November 06, 2021
Low back pain is among the most common reasons people schedule a visit to their health care provider. With four out of every five people suffering from this problem at some point in their lives, it’s important to know how to prevent low back pain, and if it strikes, how to relieve it.
Of course, you can get pain in your upper and middle back as well, but low back pain is the most common site, simply because of the way your spine is shaped. Your spine is composed of bones called vertebrae, stacked one on top of another, that are separated by spongy, shock-absorbing cartilage discs. The spine’s lower portion, or “lumbar” area, is subject to more wear and tear compared to the areas above it.
Let’s get a look at the most common causes of low back pain, how you can get relief, and then examine ways to prevent it from happening.
Low Back Pain - A Note of Caution
Most low back pain, while certainly uncomfortable, is usually not a signal that something is seriously wrong. But sometimes the onset of low back pain can be a sign that there is a bigger problem.
If your back pain is accompanied by loss of control of your bladder or bowels, severe stomach pain, weight loss that is unexplained, a high fever, a sudden increase in pain with numbness or weakness, or your back pain was caused by a fall or a severe blow to your back, then you should see your health care provider immediately.
Assuming you have none of these warning signs, your low back pain is most likely to be caused by a muscle or ligament strain. Other common causes are degenerative disc disease, in which the disc becomes so worn down it can no longer act as a cushion; a ruptured or bulging disc, which can cause pain if it presses on a nerve; osteoarthritis of the spine, or a compression fracture of the vertebrae, usually caused by underlying osteoporosis or “thinning” of the bones as you age.
Low Back Pain - Causes and Treatment
Since low back strain is the single most common reason for this type of pain, let’s look at it a bit more closely. A low back strain can occur from too much physical exertion, repeated bending over, or lifting a heavy object, especially if you are out of shape. Even a cough or a sudden sneeze has also been known to cause it! Again, if you have any numbness or weakness in your legs, or bladder or bowel problems, see your physician immediately.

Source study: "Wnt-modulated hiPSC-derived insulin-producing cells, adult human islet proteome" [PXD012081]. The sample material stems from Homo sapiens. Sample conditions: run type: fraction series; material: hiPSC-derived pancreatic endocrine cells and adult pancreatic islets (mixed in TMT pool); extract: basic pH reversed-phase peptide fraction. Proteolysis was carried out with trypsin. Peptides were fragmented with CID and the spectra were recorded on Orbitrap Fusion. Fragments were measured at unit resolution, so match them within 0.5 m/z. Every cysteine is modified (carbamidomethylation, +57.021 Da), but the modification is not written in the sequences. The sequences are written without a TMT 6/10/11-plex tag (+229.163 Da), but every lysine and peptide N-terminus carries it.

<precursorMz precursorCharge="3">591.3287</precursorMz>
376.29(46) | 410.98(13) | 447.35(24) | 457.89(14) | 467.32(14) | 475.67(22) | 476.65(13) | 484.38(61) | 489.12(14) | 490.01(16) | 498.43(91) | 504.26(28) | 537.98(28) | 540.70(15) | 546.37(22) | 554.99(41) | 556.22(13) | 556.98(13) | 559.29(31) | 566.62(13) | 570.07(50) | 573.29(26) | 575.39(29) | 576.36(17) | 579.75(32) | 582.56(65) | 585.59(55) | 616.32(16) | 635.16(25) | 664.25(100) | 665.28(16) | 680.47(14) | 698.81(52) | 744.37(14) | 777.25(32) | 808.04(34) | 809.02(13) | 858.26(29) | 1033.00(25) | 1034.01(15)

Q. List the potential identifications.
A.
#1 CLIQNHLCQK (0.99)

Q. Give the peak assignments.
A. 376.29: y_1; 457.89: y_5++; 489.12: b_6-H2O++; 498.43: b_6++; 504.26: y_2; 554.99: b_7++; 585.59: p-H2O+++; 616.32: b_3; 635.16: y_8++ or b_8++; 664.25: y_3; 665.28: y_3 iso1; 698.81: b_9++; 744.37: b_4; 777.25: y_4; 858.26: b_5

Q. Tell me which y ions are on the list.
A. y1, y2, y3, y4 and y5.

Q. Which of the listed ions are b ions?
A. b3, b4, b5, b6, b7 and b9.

A low back strain can make you miserable. Fortunately, most cases resolve over time. To accelerate healing, you can ice your lower back as soon as you can after you have strained it. Do this for twenty to thirty minutes every three or four hours for the first two to three days after your injury and make sure that the ice is not directly on your skin to avoid freezing skin tissues.
If needed, use over-the-counter acetaminophen (brand name Tylenol) for pain, or one of the over-the-counter non-steroidal anti-inflammatory medications such as ibuprofen or naproxen. Be sure to take these with food. Use heat only after you have iced your back for two to three days, otherwise, you risk aggravating the pain as it can increase swelling. DeepMarine collagen is also very effective at reducing inflammation and helps to restore mobility and reduce pain.
Contrary to what you might think, bed rest is not indicated and in fact, can make the pain worse! Of course, you should take it easy and not lift anything heavy or do any bending. If your pain does not begin to resolve with these simple measures or gets worse, see your doctor.
Preventing Low Back Pain
So what about prevention? Daily exercise, especially strengthening the muscles of your core, as well as bending at the knees and not the waist, can help. If you are overweight, getting those pounds off will reduce the strain on your back.You should also avoid sleeping on your stomach, plus watch your posture. No slouching! In addition, taking a marine collagen supplement can help to ease low back pain, as the bones, muscles, and tendons of your lower back all contain collagen and depend on it for proper functioning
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